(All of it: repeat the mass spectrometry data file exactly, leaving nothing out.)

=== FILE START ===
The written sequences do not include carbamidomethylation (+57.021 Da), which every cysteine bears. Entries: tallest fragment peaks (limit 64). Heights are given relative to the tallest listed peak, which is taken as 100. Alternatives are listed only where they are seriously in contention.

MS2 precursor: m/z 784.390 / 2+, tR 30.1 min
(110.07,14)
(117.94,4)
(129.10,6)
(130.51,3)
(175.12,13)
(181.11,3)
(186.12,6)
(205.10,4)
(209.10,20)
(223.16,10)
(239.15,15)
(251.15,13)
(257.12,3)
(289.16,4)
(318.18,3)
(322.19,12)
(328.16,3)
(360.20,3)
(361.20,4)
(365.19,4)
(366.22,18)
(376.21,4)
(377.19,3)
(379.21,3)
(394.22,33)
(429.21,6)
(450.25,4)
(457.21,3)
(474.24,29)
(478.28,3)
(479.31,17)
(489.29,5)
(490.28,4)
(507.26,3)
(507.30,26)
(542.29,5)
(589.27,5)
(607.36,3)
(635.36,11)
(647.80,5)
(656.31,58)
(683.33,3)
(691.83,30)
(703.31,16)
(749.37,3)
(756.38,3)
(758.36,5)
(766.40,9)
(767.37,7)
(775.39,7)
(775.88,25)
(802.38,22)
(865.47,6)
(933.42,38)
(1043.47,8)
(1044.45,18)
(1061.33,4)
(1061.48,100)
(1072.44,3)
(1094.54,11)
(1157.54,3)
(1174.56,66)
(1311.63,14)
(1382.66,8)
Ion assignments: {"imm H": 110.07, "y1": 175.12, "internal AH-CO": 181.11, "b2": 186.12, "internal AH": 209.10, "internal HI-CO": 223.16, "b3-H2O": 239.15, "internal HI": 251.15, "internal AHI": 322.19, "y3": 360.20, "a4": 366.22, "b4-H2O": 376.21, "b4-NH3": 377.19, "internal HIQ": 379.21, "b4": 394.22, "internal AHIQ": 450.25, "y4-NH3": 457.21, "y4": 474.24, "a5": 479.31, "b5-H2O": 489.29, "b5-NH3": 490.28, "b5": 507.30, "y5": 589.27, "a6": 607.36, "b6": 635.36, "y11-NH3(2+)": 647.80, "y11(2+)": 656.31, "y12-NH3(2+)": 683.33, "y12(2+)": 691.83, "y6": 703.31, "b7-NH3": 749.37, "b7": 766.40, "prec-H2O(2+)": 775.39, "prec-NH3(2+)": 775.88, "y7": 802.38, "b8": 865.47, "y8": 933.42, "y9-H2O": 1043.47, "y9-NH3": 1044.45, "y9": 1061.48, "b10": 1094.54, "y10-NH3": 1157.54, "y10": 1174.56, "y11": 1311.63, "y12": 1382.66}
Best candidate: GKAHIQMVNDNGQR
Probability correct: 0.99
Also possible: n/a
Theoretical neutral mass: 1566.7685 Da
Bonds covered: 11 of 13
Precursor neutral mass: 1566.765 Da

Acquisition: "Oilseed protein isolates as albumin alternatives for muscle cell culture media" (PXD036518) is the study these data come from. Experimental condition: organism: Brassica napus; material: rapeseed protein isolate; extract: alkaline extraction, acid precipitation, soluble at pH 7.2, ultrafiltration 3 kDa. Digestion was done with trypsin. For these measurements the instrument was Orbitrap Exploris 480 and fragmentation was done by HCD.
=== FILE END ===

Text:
The written sequences do not include carbamidomethylation (+57.021 Da), which every cysteine bears. Entries: tallest fragment peaks (limit 64). Heights are given relative to the tallest listed peak, which is taken as 100. Alternatives are listed only where they are seriously in contention.

MS2 precursor: m/z 784.390 / 2+, tR 30.1 min
(110.07,14)
(117.94,4)
(129.10,6)
(130.51,3)
(175.12,13)
(181.11,3)
(186.12,6)
(205.10,4)
(209.10,20)
(223.16,10)
(239.15,15)
(251.15,13)
(257.12,3)
(289.16,4)
(318.18,3)
(322.19,12)
(328.16,3)
(360.20,3)
(361.20,4)
(365.19,4)
(366.22,18)
(376.21,4)
(377.19,3)
(379.21,3)
(394.22,33)
(429.21,6)
(450.25,4)
(457.21,3)
(474.24,29)
(478.28,3)
(479.31,17)
(489.29,5)
(490.28,4)
(507.26,3)
(507.30,26)
(542.29,5)
(589.27,5)
(607.36,3)
(635.36,11)
(647.80,5)
(656.31,58)
(683.33,3)
(691.83,30)
(703.31,16)
(749.37,3)
(756.38,3)
(758.36,5)
(766.40,9)
(767.37,7)
(775.39,7)
(775.88,25)
(802.38,22)
(865.47,6)
(933.42,38)
(1043.47,8)
(1044.45,18)
(1061.33,4)
(1061.48,100)
(1072.44,3)
(1094.54,11)
(1157.54,3)
(1174.56,66)
(1311.63,14)
(1382.66,8)
Ion assignments: {"imm H": 110.07, "y1": 175.12, "internal AH-CO": 181.11, "b2": 186.12, "internal AH": 209.10, "internal HI-CO": 223.16, "b3-H2O": 239.15, "internal HI": 251.15, "internal AHI": 322.19, "y3": 360.20, "a4": 366.22, "b4-H2O": 376.21, "b4-NH3": 377.19, "internal HIQ": 379.21, "b4": 394.22, "internal AHIQ": 450.25, "y4-NH3": 457.21, "y4": 474.24, "a5": 479.31, "b5-H2O": 489.29, "b5-NH3": 490.28, "b5": 507.30, "y5": 589.27, "a6": 607.36, "b6": 635.36, "y11-NH3(2+)": 647.80, "y11(2+)": 656.31, "y12-NH3(2+)": 683.33, "y12(2+)": 691.83, "y6": 703.31, "b7-NH3": 749.37, "b7": 766.40, "prec-H2O(2+)": 775.39, "prec-NH3(2+)": 775.88, "y7": 802.38, "b8": 865.47, "y8": 933.42, "y9-H2O": 1043.47, "y9-NH3": 1044.45, "y9": 1061.48, "b10": 1094.54, "y10-NH3": 1157.54, "y10": 1174.56, "y11": 1311.63, "y12": 1382.66}
Best candidate: GKAHIQMVNDNGQR
Probability correct: 0.99
Also possible: n/a
Theoretical neutral mass: 1566.7685 Da
Bonds covered: 11 of 13
Precursor neutral mass: 1566.765 Da

Acquisition: "Oilseed protein isolates as albumin alternatives for muscle cell culture media" (PXD036518) is the study these data come from. Experimental condition: organism: Brassica napus; material: rapeseed protein isolate; extract: alkaline extraction, acid precipitation, soluble at pH 7.2, ultrafiltration 3 kDa. Digestion was done with trypsin. For these measurements the instrument was Orbitrap Exploris 480 and fragmentation was done by HCD.